Construction: an industry ripe for automation
The march of automation in the construction industry has been patchy compared to other sectors.
Robotics are leading the way in the deployments in road, tunnel and bridge construction and other forms of infrastructure. Remote-controlled cranes and other automated systems have had limited application in building construction. Innovations such as bricklaying robots have yet to seriously percolate the sector. But there is an increasing interest in the use of 3D printed components, particularly for complex projects.
Technology plays an important role in the design phase. 3D imaging is helping to reduce the risk of design flaws that might otherwise not be recognised until a building is constructed. Computer-based fly-throughs and walkthroughs allow clients to check on the design ahead of construction. This means that any problems with, for example, service locations can be addressed before the first sod is turned, which should reduce risk.
Construction projects using robotics need to be assured that these systems will work as expected. A remote-controlled crane that suddenly stops responding to commands sent from someone at ground level injects delay and risk to a project. Similarly, the satellite systems which manage spatial awareness between multiple cranes on a single site to avoid boom collisions, play a critical role in the smooth operation of high-intensity construction sites. A failure or attack of those systems can be costly and dangerous.
Smart buildings – not always so smart
The deployment of intelligent building control and operating systems have the most acute impact on automation in construction.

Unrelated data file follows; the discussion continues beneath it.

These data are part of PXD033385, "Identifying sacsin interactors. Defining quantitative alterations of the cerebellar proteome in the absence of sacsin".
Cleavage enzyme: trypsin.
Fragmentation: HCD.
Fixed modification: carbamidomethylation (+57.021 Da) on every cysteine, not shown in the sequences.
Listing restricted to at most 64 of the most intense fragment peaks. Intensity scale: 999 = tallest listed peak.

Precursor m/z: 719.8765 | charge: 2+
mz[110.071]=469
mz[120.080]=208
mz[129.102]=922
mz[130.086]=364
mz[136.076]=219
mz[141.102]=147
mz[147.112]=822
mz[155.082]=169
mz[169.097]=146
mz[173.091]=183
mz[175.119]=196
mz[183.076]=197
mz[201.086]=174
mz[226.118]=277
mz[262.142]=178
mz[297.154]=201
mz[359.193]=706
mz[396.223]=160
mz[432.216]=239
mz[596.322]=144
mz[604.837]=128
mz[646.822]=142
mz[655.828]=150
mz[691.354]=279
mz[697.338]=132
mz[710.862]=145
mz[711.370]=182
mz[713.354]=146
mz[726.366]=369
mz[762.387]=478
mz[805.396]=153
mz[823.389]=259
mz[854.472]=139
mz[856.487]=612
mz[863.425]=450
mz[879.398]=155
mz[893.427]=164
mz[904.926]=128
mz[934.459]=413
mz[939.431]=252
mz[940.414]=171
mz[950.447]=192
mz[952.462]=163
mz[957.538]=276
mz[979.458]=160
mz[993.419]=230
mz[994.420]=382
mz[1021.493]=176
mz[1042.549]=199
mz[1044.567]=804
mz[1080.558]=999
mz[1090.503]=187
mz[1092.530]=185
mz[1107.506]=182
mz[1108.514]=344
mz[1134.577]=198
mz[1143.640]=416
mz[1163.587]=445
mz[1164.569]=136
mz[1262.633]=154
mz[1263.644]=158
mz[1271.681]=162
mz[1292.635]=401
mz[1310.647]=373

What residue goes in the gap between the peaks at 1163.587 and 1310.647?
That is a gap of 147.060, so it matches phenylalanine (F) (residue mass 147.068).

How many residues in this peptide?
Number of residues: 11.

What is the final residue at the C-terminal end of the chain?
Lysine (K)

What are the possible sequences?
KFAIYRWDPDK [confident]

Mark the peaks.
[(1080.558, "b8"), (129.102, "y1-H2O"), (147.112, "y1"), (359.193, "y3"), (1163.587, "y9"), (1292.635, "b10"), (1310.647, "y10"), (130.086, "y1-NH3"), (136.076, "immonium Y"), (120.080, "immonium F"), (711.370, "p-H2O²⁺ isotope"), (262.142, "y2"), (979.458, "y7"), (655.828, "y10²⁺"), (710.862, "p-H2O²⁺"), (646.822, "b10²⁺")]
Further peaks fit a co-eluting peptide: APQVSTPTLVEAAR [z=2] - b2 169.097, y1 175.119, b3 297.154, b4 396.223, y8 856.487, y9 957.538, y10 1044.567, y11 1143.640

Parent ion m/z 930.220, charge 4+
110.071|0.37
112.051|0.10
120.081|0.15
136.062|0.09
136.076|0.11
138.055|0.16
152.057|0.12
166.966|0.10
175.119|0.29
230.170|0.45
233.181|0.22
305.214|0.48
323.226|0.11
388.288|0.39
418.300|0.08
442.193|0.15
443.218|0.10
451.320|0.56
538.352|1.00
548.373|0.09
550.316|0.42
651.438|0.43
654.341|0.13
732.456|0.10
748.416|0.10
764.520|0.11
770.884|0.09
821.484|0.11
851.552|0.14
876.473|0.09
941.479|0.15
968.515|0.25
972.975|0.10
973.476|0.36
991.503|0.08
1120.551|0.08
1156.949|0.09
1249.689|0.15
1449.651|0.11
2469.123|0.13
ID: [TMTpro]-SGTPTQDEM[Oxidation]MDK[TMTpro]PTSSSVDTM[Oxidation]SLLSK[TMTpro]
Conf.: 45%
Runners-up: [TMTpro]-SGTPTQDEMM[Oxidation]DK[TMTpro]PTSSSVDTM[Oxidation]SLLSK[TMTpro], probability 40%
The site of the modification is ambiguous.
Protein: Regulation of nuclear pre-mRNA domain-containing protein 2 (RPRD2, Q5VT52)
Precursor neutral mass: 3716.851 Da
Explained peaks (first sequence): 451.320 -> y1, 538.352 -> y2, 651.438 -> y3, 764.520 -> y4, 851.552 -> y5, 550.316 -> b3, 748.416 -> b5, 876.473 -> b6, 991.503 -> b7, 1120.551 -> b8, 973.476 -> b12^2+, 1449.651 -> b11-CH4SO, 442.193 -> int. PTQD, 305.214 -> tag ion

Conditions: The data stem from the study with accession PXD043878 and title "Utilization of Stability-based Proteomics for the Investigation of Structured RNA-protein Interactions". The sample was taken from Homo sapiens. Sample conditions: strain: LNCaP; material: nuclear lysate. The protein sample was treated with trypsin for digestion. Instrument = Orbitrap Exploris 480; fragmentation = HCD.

Even though these systems are tested during design, some companies are learning that when rolled out at scale, they are not always performing as expected. This may extend the testing and commissioning phase of construction adding unforeseen cost to a project as well as handover delays.
An additional complication arises when construction companies are building robot enabled structures which will replace the jobs previously performed by people. Some construction companies have been required to sign confidentiality clauses about the buildings they are constructing. For example, clients demand confidentiality when they are building large fully automated warehouses intended to replace facilities which once employed several hundred people. Building operators can be concerned that a leak ahead of a formal announcement could bring the risk of union action or sabotage.
Generally, insurance would cover deliberate damage to a facility; it might not cover the cost of delays because of site blockades.
Construction companies should keep a close eye on the development of automation technologies. The adoption and integration of automation could be the best opportunity for construction businesses to thrive in the next decade. However, don’t forget that companies implementing automation technologies can expose new challenges. Companies must regularly review their risk register – and if gaps are identified – execute strategies to mitigate them.